California’s state parks face an uncertain future if the Parks Forward Commission, Gov. Jerry Brown and the Legislature focus primarily on the financial, infrastructure and management woes of lands held in the public trust. Instead, they should equally resolve to protect the natural resources that are the essence and the foundation of our parks system. As well, the Parks Department could – and should – lead initiatives to address climate change, water conservation and renewable energy sources.
Early commission statements and persistent Parks Department actions do not demonstrate the will or intent to tackle these challenges.
A particular example of State Parks’ obstinacy – dating from the previous scandal-plagued administration – is a Tahoe project that contravenes legislatively enacted parkland protection, betrays natural resource preservation and snubs the problems of climate change. The case in point is the proposal to expand up to nine holes of a golf course into Washoe Meadows State Park near South Lake Tahoe. This incursion is possible only because of an unprecedented move – pushed by the Parks Department for 2011 Parks Commission approval – to downgrade Washoe Meadows’ state park status.
I was among the scientists in 1972 who opposed development to this sensitive riparian area along the Upper Truckee River. Lawsuits ensued until 1984, when the state purchased the land and assigned some 600 acres to State Parks to protect the “rare and irreplaceable natural resources” of what became Washoe Meadows State Park. But State Parks has now betrayed that protection with its golf course proposal, presented under the guise of river restoration and Lake Tahoe clarity.
My 1972 opinion is substantially unchanged, and all aspects of my original testimony still apply: This parkland must be protected for its significant environmental values and its link to all of the Tahoe basin.
It is extremely important to minimize fertilizer use in the Tahoe basin, especially where irrigation is involved. The proposed project imperils lake clarity due to the serious potential of fertilizer input from the golf course. Our 1972 concerns included the park’s high water table, since added irrigation water increases the risk of surfeit nutrient percolation into the groundwater and then into the river. Despite contemporary golf course maintenance promises, the threats remain of surface and subsurface transport of fertilizer nutrients to the lake’s largest tributary.
Adding to the problem, the topography of the proposed golf course, with greens in the uphill forest as well as in the floodplain and stream environmental zone, provides a system in which the normal hydrological force of gravity will press fertilizers toward the river and then to the lake.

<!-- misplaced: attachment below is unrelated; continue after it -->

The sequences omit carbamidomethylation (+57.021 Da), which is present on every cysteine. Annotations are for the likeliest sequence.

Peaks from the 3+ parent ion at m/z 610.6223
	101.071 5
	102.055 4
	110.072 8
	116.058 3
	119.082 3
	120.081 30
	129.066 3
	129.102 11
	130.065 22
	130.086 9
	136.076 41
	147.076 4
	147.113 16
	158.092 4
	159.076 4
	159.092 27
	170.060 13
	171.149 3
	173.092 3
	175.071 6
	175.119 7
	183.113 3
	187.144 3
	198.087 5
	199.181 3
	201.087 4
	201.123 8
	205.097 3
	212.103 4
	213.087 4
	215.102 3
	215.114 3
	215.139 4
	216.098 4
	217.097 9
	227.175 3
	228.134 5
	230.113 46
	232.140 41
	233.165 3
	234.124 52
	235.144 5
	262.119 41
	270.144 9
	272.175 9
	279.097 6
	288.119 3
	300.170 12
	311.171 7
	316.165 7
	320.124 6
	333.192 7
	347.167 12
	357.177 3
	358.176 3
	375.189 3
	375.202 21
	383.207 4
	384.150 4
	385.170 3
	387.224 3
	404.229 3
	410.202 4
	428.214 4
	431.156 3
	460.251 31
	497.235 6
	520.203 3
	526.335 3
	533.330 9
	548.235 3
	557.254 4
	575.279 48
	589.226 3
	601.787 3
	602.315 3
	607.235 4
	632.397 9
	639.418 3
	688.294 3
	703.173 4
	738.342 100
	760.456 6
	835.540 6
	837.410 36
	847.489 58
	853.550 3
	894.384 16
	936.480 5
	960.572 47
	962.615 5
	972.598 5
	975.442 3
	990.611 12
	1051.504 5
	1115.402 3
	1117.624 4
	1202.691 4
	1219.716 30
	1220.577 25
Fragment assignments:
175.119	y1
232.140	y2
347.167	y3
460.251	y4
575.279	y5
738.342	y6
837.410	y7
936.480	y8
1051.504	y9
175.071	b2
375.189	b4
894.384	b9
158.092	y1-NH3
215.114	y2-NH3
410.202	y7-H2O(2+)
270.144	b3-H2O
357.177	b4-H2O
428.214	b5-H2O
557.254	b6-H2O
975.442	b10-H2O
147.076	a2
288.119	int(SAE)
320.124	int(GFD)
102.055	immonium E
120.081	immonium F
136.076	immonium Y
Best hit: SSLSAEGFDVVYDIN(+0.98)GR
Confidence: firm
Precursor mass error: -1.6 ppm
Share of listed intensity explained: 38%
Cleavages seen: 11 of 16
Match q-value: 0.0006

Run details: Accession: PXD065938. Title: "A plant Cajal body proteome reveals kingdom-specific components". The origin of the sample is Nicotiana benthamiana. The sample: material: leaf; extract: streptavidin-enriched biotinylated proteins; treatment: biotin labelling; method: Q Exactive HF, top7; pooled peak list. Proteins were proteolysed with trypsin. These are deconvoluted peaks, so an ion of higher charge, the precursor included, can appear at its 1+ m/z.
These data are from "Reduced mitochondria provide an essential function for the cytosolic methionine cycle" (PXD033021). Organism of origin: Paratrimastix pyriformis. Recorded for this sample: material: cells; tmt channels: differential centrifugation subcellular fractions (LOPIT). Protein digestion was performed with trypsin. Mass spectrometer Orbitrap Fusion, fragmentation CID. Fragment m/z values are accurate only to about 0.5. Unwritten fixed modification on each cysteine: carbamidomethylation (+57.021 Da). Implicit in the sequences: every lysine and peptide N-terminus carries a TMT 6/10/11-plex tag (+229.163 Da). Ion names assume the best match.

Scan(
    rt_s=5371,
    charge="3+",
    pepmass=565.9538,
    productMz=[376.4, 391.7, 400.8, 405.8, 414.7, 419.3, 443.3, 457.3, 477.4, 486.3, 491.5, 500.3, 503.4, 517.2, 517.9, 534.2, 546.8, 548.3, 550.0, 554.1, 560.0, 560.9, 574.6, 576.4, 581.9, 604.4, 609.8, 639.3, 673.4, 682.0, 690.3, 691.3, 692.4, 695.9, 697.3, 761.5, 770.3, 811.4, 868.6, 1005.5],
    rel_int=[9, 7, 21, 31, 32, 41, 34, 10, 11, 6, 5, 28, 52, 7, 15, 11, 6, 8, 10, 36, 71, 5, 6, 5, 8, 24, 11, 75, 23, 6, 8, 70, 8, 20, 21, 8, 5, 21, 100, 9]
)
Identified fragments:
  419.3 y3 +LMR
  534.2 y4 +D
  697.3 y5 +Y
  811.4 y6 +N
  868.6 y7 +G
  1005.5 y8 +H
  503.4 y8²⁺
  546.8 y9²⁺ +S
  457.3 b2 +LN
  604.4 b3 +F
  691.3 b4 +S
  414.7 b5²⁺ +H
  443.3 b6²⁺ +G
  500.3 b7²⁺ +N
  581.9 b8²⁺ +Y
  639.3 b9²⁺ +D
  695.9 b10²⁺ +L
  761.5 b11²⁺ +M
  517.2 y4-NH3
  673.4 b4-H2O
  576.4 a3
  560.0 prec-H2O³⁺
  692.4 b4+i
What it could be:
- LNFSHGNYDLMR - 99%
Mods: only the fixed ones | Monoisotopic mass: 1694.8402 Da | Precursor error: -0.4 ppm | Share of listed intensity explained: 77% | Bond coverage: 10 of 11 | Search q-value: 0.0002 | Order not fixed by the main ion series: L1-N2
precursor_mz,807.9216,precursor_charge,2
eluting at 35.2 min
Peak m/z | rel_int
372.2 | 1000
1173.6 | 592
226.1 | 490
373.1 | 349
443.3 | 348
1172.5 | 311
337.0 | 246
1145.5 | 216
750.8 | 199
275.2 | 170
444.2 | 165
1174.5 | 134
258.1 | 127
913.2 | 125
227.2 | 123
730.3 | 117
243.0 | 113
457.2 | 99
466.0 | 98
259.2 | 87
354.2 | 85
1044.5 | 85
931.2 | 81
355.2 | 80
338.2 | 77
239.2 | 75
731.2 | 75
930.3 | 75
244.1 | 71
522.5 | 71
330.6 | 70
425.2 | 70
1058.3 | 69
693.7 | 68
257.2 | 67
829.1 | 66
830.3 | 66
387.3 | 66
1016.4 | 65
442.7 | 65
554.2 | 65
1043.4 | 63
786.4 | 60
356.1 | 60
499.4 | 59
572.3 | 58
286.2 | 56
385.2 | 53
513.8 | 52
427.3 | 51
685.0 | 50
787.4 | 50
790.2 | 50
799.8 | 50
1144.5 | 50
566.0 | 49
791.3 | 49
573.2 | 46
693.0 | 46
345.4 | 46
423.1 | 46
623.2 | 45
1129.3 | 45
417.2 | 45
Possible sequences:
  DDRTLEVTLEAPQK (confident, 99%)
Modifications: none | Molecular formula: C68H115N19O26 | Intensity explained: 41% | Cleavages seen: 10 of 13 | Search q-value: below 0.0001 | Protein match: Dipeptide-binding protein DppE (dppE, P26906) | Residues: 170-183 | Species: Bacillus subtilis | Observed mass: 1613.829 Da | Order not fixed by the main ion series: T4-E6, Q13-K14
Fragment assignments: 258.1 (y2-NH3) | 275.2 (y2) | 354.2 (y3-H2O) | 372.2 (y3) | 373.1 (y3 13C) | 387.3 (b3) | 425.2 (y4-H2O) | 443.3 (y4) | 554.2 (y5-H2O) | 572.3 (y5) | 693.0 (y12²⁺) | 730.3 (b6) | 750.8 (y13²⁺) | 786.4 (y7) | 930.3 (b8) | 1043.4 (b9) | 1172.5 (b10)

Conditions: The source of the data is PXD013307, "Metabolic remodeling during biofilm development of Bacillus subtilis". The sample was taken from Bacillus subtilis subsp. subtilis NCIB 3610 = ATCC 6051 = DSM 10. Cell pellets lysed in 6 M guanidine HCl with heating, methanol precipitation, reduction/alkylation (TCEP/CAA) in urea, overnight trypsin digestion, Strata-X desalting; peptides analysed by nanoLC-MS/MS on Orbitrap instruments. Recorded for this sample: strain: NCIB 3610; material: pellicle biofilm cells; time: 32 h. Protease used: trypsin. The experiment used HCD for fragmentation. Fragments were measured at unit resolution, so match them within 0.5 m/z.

Since my 1972 comments, Lake Tahoe has changed from a nitrogen-limited system to a highly phosphorus-limited system. While phosphorus is now the nutrient limiting factor, both elements are detrimental to the lake since they are the driving force for algal growth that accelerates the decline in water quality and contributes to deep water oxygen depletion.
Sediment is a major concern since it reduces transparency. Because the proposed golf course construction requires an extreme amount of soil disturbance, State Parks’ environmental report noted a risk of increased sedimentation reaching the lake for up to seven years.
My colleague Jerry Qualls at University of Nevada, Reno, expresses alarm about the course’s impact on Washoe Meadows’ world-renowned fens – expansive peat-forming wetlands some 10,000 years old – that depend on mineral-rich groundwater. He and I concur that State Parks lacks detailed mapping and awareness of the park’s underground hydrology. Extensive construction, excavation and expected irrigation demands could destroy the fragile wetlands that enhance air and water quality throughout the basin.
As a limnologist and president of the World Water and Climate Network, I lecture on climate change’s effects on global lakes and rivers. The proposed golf course represents a poor climate-change-related choice for many reasons: the use of irrigation water while precipitation declines; the potential increase in river water temperature as irrigation water is taken from the river; and the removal of carbon-dioxide-absorbing trees.
The planned cutting of some 1,600 trees in Washoe Meadows negates State Parks’ lauded 2010 reforestation project at San Diego County’s Cuyamaca Rancho State Park that sequestered the equivalent of more than 11,000 metric tons of carbon dioxide.
The state’s environmental report in support of the golf course equivocates on the climate change issue, saying that the project’s cumulative effects are “too speculative for a meaningful significant conclusion.” This approach trivializes the issue, and further study is warranted.
Climate change can never again be ignored in any serious environmental document. State Parks should now address the already obvious need to adapt any and all projects to climate change. It should be addressed through analysis that meets rigorous scientific standards rather than political or fiscal expediency.
State Parks and the park commission should reconsider the project that would decimate the heart of Washoe Meadows and affect the Tahoe basin. They must expand their overall vision for California’s state parks. The need to adapt to climate change, to address water supply and quality issues and to initiate renewable energy projects must become central to their stewardship of our publicly held natural resources.
Charles Goldman is a retired professor from the UC Davis department of environmental science and policy. His half-century of research on Lake Tahoe remains a signature contribution. Goldman is the president of the World Water and Climate Foundation.